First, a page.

Russia is joining China in a crackdown on Virtual Private Networks, VPN apps that allow users to view internet content banned in their home countries. CNN reports that Russian President Vladimir Putin recently signed a bill enacting the ban, which takes effect November 1.
Expanding Censorship in Russia
Few of us are naïve enough to still think the world is a happy-go-lucky place, but this Russian law reinforces that. Leonid Levin, a chairman on information policy and communications, says the law doesn’t introduce any “new censorship.” However, the measure is clearly aimed at restricting what Russian residents can and can’t do on the Internet.
The internet regulator in Russia, Roskomnadzor, maintains a blacklist of thousands of web sites. The registry was formed in 2012, as a reaction to the Russian protests from 2011 to 2013. While Russia’s Internet blacklist law, at first, targeted child pornography, advocating suicide, and illegal drugs, it didn’t stay that way for long. The law was quickly amended to include content “suspected in extremism,” “calling for illegal meetings,” inciting hatred,“ and ”violating the established order.” Now, the Russian government is using those same laws to ban VPN apps.
The Chinese Ban on VPN Apps
We are writing to notify you that your application will be removed from the China App Store because it includes content that is illegal in China. We know this stuff is complicated, but it is your responsibility to understand and make sure your app conforms with all local laws.- ExpressVPN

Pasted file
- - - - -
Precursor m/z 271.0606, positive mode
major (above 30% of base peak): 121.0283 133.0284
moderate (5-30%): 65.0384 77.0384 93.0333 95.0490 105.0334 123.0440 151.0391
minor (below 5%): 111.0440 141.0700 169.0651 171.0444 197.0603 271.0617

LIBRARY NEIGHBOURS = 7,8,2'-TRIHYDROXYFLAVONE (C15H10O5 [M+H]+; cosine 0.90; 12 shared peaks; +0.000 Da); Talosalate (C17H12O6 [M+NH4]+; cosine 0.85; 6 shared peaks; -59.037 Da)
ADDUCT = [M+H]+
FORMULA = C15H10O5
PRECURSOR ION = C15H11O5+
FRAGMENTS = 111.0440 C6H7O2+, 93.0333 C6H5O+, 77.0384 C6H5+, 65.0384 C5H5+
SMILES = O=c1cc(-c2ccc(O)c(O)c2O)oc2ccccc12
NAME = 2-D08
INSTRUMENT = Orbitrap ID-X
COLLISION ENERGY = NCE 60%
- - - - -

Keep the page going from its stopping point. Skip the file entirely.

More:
China has also issued its own ban on VPN apps, one that Apple has recently begun to comply with. On Saturday, July 29, two VPN operators were notified that their products were being removed from the Chinese iTunes App Store.
A second service, Star VPN, said in a tweet that it had received a similar notice. Censorship is strong in China, blocking access to services like Google, Facebook, and even The New York Times. China’s internet regulator claims the measures are part of an ongoing campaign aimed at “cleaning and standardizing” access to the Internet.
It Ain’t All Puppy Dogs and Rainbows, Folks
These actions prove that the world definitely isn’t the happy place we’d like it to be. Then again, all you have to do is turn on the news to see that. Regardless, it’s disheartening to see Cupertino bending to the Chinese edicts, but I suppose it’s something Apple has to do to maintain its growing business in China.